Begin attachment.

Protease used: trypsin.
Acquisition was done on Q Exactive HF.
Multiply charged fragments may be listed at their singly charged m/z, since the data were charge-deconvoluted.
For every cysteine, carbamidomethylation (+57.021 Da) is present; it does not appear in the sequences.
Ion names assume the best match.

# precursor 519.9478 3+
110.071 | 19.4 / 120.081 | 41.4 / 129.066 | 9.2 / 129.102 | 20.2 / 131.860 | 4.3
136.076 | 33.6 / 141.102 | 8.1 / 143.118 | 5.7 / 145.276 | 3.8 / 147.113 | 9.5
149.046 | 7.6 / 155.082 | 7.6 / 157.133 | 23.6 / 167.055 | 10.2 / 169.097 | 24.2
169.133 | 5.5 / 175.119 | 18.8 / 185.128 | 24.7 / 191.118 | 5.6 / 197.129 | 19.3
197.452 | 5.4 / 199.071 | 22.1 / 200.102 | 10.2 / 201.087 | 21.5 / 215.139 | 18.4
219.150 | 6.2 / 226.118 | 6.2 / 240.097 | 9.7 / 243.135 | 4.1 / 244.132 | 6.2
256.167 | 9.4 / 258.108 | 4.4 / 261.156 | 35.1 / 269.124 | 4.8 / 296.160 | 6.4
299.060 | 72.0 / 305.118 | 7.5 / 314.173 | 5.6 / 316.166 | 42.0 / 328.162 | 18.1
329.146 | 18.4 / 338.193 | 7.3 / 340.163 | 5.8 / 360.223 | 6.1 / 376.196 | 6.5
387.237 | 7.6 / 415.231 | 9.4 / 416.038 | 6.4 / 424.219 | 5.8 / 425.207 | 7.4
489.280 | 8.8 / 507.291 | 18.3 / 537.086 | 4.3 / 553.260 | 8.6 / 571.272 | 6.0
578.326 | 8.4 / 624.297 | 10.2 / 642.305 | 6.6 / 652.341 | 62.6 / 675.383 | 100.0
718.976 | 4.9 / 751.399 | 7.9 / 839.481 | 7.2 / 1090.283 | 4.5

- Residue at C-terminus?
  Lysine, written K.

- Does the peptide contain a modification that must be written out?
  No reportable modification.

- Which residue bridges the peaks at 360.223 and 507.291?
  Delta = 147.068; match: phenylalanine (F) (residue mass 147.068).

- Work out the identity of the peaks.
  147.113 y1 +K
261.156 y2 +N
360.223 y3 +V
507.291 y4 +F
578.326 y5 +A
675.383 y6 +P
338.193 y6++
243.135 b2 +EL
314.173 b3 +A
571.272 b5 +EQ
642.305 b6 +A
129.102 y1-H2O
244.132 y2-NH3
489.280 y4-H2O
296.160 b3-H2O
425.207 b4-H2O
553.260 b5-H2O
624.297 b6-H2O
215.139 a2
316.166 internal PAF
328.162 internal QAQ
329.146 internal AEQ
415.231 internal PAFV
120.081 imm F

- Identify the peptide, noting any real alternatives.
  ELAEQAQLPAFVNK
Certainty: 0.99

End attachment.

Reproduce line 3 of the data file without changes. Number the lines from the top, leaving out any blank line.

Multiply charged fragments may be listed at their singly charged m/z, since the data were charge-deconvoluted.